A jeweler’s precision and an artist’s eye make micromosaic and pietre dure two of the most fascinating techniques in the decorative arts. It requires incredible skill to thoughtfully combine hundreds of pieces of stone or glass to create a work of art greater than the sum of all its parts. Read on to learn about the techniques and the history of this fascinating artform.
It is difficult to believe from afar that this is a mosaic rather than a painting due to its intricacy and precision, but detail shots reveal the painstaking artistry that goes into a micromosaic.
MicromosaicsMosaics bring to mind the floors of ancient Roman villas and churches of the Byzantine Empire, but they became hugely popular again in the modern era thanks to those who embarked on the Grand Tour of the 19th century. This ancient art was revived in the form of micromosaic decorative objects that depicted famous European sites that were made for those Grand Tourists who wanted souvenirs of their travels. Micromosaics appeared on tabletops, jewelry, snuffboxes and more.
This Italian micromosaic table displays a total of nine small, yet intricate scenes of Roman landmarks including the Colosseum, the Pantheon and a central image of St. Peter’s Square, making it a veritable scrapbook of a traveler’s time in Rome.
These micromosaics were created using a painstaking technique involving tesserae, tiny pieces of glass, enamel or stone. The final image was carefully planned and drafted before work began in order to choose the appropriate tesserae. A successful micromosaic required tesserae matched perfectly for size, color and placement.
By the second half of the 19th century, workshops specializing in this artform began popping up throughout Italy to create micromosaic and pietre dure keepsakes that catered to an influx of affluent travelers on their Grand Tour. Micromosaics subsequently became status symbols that indicated wealth, sophistication and a worldly nature.
The most amazing micromosaics, however, surpassed the concept of the Grand Tour souvenir and were created as large-scale commissions for furniture or plaques. They were also popular works for artisans to submit to the great International Exhibitions, where artists could display their mastery in the hopes of attracting new clients. Micromosaics of this large scale came at an immense cost due to the high price of materials, as well as the time and skill involved in their creation.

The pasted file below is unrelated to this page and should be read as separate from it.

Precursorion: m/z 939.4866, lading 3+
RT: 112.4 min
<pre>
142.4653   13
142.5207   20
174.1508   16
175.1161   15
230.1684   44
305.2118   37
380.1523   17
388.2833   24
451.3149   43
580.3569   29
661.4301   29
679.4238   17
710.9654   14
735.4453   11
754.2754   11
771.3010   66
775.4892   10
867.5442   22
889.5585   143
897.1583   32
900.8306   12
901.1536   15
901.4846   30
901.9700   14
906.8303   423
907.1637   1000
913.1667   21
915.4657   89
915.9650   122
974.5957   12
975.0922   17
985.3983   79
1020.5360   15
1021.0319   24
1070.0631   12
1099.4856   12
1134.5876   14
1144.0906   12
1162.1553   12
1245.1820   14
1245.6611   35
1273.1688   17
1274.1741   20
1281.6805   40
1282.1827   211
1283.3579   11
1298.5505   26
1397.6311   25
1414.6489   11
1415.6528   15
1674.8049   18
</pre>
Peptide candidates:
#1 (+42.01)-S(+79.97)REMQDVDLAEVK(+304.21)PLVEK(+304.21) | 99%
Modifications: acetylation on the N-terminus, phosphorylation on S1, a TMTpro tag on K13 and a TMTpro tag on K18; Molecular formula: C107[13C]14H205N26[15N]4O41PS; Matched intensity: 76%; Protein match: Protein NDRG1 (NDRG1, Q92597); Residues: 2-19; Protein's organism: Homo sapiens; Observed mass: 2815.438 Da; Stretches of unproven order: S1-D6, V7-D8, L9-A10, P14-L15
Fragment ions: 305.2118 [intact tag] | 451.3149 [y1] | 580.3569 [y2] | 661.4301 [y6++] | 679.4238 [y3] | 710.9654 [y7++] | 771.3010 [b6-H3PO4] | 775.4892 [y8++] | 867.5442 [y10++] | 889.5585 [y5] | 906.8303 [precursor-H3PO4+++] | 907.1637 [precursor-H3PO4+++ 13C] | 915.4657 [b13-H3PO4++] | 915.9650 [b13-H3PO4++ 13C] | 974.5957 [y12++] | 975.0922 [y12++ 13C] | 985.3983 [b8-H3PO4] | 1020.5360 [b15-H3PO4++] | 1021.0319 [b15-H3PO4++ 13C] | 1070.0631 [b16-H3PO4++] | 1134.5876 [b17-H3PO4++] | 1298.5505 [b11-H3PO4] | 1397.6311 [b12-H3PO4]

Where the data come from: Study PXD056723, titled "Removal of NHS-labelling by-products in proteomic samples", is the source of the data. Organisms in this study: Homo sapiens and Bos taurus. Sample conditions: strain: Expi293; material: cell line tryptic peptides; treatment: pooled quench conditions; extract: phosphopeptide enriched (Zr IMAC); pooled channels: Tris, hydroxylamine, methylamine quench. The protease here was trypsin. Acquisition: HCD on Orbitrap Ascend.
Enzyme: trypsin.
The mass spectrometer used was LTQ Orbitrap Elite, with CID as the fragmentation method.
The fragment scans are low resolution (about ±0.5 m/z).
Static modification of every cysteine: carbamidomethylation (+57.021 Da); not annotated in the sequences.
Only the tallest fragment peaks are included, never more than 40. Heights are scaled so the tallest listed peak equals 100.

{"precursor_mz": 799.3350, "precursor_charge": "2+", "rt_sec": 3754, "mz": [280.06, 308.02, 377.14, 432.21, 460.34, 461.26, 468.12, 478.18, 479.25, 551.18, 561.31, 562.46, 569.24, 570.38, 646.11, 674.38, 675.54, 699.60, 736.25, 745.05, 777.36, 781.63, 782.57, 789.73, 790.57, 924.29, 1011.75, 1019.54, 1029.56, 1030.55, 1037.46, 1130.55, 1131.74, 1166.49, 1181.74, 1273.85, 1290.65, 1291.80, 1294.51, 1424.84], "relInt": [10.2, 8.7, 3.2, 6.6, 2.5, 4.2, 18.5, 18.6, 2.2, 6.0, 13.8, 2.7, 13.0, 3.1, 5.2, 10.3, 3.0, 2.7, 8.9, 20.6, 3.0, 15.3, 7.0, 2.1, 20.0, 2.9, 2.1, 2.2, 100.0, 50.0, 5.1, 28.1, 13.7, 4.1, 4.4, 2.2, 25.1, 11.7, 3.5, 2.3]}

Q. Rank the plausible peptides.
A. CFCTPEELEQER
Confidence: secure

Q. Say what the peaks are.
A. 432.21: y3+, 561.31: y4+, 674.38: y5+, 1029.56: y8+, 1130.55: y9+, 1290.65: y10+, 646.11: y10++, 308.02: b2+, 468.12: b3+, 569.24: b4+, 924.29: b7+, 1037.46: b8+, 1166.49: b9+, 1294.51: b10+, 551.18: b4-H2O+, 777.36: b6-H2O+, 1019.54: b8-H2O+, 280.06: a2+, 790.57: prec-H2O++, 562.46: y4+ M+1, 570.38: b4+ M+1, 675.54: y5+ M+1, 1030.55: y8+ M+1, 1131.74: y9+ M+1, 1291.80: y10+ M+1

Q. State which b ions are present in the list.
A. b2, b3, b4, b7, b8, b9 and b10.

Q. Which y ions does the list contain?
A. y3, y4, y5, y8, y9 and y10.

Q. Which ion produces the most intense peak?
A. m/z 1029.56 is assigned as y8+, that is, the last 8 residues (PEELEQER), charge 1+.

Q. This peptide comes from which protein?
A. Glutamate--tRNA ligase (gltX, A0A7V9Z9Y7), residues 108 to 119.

This extraordinary micromosaic of the Colosseum by Luigi A. Gallandt is one such example of this monumental micromosaic creations. It was once a part of the prestigious Rosalinde and Arthur Gilbert Collection in the Victoria and Albert Museum in London and is one of the best examples of the genre ever made. It measures nearly 6 feet wide and would have been a special commission for a client of particular wealth and importance. It is a particularly beautiful and grand example, with a highly developed sense of color, space and perspective, all lending to the illusion that it could be a painting and demonstrating the heights the most talented micromosaics artists could achieve.
Pietre DurePietre dure is the precise and remarkable art of creating images through the strategic selection and cutting of fine hardstones. Even more remarkable is that the process has remained mostly unchanged throughout the centuries. Artisans from the 16th century and those from the 20th century have engaged in the same lengthy and imaginative sequence, which results in intricate “paintings in stone,” as pietre dure pieces are often known.
The task of creating a pietre dure piece begins like most artworks: sketching. A detailed sketch is made of the design, which is then rendered in watercolor to flesh out the color and shading. In the 16th century, the original sketch and painting might be commissioned by a separate artist, which would then be handed off to artisans to begin the painstaking process of selecting and cutting the stones. The process of selecting the best hardstones for a piece could take months, as the need to find the perfect color and pattern was crucial to the success of the image.
Thin slices of stone were then cut to match the sketched sections. This allowed for the eventual inlay, which gives pietre dure the appearance of a painting from a distance. The cut pieces were quite fragile, and only the most skilled of craftsman could achieve the ideal, thin slice without shattering or cracking the stone. When assembled, the sections would resemble puzzle pieces, each perfectly fitted to another.
This rare and extraordinary pietre dure casket exemplifies the very best in both 17th-century and 19th-century workmanship. With an original 17th-century Florentine plaque set in its lid, this 19th-century ebonized casket is further adorned by intricately hand-engraved doré bronze mounts. Without question, the materials used in this casket were the greatest that money could buy. The central plaque itself was likely fashioned at the Grand Ducal Workshops of Florence, which were populated with the most talented craftsmen from across Europe who specialized in pietre dure.
The best pietre dure artisans were so skilled and so ambitious that they were even able to recreate Old Master paintings. For example, this plaque created circa 1860 by the Florentine artisan Enrico Bosi is based on a lost painting by Leonardo da Vinci from 1505, which was later copied by Peter Paul Rubens. It depicts the 1440 Battle of Anghiari between the Italian League and Duchy of Milan. Bosi’s technical precision is on full display, and he manages to achieve a highly effective trompe l’oeil effect though his use of meticulous cuts and a vibrant selection of hardstones — a skill that undoubtedly took the artist years to master.
Beautiful and historically important, pietre dure and micromosaic pieces are true gems of the decorative arts. If you would like to see more images of M.S. Rau’s collection of these masterpieces, click here.